"I really do this work to make sure that other kids don't miss many years of their lives in grief," he said. "The death of a parent is really a trauma to a child, but it does not have to leave a child injured if it receives support."

Read more about Mary Robinson and her work

Afroz Shah: Holding plastic outside the ocean

His purpose: Afroz Shah has launched a voluntary movement that has cleared more than 60 million pounds of rubbish – mainly plastic waste – from Mumbai's beaches and waterways. Shah, a Mumbai lawyer, started the Afroz Shah Foundation to help spread his mission to save the world's oceans from plastic pollution. More than 8 million tonnes of plastic end up in the oceans each year – the equivalent of a garbage truck dumped every minute. It is predicted that by 2050, there will be more plastic in the ocean than fish.

What inspired him: In 2015, Sah started picking up trash from Versova Beach, Mumbai every Sunday morning. He had played there as a child and was upset to see that the sand was no longer visible because it was covered by a layer of rubbish over five feet thick. "The whole beach was like a plastic carpet," he said. "I am repelled."

Initially, it was just him and a neighbor, and then he started recruiting others to join. Word spread, and with the help of social media, more volunteers were involved.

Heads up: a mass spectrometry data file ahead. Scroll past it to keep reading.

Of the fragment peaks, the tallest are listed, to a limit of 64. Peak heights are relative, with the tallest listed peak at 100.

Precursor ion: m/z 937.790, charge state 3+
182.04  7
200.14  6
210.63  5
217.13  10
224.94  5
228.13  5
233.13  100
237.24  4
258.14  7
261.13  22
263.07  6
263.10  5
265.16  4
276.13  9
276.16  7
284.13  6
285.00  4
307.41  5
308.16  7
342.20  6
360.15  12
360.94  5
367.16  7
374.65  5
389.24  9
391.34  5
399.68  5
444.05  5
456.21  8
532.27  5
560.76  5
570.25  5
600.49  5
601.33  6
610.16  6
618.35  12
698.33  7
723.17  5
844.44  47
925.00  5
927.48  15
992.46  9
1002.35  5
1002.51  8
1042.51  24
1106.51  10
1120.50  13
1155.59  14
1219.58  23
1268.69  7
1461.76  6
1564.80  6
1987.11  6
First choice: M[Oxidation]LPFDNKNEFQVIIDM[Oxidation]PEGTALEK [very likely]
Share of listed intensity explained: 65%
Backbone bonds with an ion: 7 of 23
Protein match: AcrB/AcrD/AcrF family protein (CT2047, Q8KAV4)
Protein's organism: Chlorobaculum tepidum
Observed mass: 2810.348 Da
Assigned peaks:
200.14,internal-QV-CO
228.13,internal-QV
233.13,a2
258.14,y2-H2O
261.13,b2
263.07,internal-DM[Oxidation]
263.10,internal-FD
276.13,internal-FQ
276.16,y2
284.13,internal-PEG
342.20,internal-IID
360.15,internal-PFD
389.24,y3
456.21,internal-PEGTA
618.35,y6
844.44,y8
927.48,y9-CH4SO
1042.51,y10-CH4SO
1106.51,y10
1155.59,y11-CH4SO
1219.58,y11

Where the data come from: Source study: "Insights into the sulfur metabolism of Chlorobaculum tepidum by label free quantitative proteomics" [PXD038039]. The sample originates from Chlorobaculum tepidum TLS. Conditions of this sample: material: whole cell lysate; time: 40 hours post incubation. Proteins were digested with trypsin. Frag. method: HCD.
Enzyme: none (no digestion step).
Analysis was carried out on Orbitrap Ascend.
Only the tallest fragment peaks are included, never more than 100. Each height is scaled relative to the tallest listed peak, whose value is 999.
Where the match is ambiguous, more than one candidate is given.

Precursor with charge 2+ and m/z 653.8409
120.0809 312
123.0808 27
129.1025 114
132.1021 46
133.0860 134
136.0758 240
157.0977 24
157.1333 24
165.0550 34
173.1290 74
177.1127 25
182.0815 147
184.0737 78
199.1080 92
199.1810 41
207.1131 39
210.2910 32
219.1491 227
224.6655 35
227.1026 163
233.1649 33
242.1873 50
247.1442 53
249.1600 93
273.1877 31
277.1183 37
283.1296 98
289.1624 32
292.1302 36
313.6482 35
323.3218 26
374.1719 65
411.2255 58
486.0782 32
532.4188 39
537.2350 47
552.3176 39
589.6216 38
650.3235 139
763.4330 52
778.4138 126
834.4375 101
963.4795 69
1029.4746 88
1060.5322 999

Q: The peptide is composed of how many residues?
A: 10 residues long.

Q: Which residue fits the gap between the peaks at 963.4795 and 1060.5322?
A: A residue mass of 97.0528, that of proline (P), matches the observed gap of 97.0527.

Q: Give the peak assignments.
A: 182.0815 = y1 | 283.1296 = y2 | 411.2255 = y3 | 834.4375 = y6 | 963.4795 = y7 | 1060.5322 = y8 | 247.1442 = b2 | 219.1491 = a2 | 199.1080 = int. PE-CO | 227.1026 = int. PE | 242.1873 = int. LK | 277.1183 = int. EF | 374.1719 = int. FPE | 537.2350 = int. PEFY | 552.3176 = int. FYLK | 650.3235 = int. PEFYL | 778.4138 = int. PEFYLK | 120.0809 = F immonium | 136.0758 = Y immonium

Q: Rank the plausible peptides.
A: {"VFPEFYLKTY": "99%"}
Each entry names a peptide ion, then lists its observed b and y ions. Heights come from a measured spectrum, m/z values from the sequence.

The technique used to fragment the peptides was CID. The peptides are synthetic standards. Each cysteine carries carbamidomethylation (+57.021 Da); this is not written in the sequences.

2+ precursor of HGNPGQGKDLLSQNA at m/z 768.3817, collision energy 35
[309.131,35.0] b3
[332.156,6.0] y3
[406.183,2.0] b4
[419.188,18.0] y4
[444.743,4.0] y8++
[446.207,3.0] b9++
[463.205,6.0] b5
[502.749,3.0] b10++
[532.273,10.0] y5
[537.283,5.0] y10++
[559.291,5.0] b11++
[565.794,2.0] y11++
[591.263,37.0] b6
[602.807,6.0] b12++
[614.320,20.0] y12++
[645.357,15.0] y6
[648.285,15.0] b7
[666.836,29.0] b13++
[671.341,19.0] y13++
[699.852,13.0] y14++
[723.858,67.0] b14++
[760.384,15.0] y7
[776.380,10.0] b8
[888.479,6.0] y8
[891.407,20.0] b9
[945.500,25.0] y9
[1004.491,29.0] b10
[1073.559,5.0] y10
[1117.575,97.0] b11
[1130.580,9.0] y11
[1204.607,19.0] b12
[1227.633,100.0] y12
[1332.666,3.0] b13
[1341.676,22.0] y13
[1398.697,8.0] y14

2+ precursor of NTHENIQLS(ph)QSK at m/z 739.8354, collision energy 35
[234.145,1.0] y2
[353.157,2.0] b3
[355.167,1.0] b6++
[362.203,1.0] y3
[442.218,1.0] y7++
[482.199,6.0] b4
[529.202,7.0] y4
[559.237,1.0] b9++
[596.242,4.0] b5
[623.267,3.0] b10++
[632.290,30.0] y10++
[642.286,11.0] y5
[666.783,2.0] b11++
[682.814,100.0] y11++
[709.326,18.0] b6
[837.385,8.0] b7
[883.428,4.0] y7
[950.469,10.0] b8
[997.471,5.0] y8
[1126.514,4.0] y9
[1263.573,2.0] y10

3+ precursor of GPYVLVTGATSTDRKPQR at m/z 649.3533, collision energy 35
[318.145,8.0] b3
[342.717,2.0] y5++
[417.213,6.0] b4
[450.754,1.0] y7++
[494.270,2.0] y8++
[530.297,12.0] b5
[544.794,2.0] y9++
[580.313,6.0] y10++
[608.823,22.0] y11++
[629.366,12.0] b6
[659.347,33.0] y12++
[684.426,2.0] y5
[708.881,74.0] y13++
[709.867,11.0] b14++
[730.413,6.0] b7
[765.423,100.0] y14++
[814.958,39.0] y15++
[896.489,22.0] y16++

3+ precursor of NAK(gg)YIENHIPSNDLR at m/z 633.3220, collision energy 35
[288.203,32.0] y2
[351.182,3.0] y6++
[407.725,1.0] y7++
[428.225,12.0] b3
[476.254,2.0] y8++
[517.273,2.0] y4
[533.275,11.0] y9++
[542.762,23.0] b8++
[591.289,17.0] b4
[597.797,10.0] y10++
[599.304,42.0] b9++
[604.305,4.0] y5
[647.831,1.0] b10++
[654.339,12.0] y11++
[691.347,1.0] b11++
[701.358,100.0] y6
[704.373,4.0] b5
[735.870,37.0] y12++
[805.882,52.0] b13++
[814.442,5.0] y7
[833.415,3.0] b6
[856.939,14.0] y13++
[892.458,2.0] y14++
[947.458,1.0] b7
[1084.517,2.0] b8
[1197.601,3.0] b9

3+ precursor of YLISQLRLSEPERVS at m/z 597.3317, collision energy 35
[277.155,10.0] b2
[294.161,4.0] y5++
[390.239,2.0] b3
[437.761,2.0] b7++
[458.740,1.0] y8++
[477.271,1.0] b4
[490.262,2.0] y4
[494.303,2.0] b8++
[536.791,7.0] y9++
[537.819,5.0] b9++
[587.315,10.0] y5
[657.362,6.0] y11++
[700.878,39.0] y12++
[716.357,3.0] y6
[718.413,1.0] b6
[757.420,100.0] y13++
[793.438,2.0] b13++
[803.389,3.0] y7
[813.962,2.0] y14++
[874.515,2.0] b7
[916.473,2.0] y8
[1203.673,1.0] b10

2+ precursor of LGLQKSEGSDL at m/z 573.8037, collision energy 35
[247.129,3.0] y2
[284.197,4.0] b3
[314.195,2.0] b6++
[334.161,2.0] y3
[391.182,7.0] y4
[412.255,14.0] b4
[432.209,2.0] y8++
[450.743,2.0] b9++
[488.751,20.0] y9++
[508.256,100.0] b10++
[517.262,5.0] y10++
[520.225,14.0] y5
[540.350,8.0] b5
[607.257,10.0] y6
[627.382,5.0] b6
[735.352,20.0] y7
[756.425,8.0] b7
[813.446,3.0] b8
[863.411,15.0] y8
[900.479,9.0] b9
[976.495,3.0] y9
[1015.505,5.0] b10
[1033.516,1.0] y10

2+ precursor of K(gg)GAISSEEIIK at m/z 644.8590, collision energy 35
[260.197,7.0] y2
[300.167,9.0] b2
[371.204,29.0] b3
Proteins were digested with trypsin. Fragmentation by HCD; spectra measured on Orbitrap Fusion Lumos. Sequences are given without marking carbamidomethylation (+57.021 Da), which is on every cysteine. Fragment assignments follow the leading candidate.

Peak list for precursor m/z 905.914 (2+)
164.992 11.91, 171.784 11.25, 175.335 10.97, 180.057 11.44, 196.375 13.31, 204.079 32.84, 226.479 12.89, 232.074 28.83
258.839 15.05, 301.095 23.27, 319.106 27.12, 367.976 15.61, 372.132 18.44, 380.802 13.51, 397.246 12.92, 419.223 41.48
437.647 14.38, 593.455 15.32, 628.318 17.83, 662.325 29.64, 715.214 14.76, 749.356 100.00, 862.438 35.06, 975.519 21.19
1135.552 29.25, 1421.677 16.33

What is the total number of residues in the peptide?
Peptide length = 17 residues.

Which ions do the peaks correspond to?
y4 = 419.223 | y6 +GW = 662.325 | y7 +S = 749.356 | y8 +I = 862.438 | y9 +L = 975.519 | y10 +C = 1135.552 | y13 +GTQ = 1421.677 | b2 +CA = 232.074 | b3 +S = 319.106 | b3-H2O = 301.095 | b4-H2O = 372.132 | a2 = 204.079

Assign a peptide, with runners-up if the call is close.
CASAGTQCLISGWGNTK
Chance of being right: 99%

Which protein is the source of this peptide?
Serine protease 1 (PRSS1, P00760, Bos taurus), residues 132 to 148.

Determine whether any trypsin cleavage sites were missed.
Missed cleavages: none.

Shah has not stopped since. He has now spent more than 200 weekends dedicated to the mission, inspiring more than 200,000 volunteers to join him in what has been called the world's largest sea cleanup. By October 2018, Versova Beach was finally clean and Shah's clearances were extended to another beach as well as a section of the Mathi River and other parts of India.

Read more about Afroz Shah and his work

Zach Wigal: They bring video games to hospital kids

His purpose: Zach Wigal turned his favorite hobby into a nonprofit that brings game consoles and relief to children with chronic illnesses. Wigal is the founder of Gamers Outreach, which ensures that children who cannot leave their hospital rooms during long-term medical care can play video games while recovering. Helped design "GoKarts", portable trolleys equipped with a game console and a series of video games that can be easily transported to a patient's room. The strollers are now in more than 150 hospitals across the country.

What inspired him: As a high school sophomore, Wigal organized a Halo 2 tournament at the high school cafeteria. It was closed "by a police officer who believed games like Halo were, in his words, distorting the minds of America's youth," Wigal said.

The cancellation gave rise to an idea: Wigal wanted to show the authorities that the players were not all bad or lazy kids – and could do something good with their gambling skills.

In 2008, Wigal and his friends organized an event called Gamers for Giving and raised money for the American Autism Society. The event continued every year, and as its popularity grew, Wigal's team branched out and began working with local hospitals.

"We noticed that many of the video games (in the hospitals) were stuck in the playrooms," Wigal said. "And because of that, there was a whole section of the hospital population that was, in a way, limited to having access to the bed environment."

Read more about Zach Wigal and his work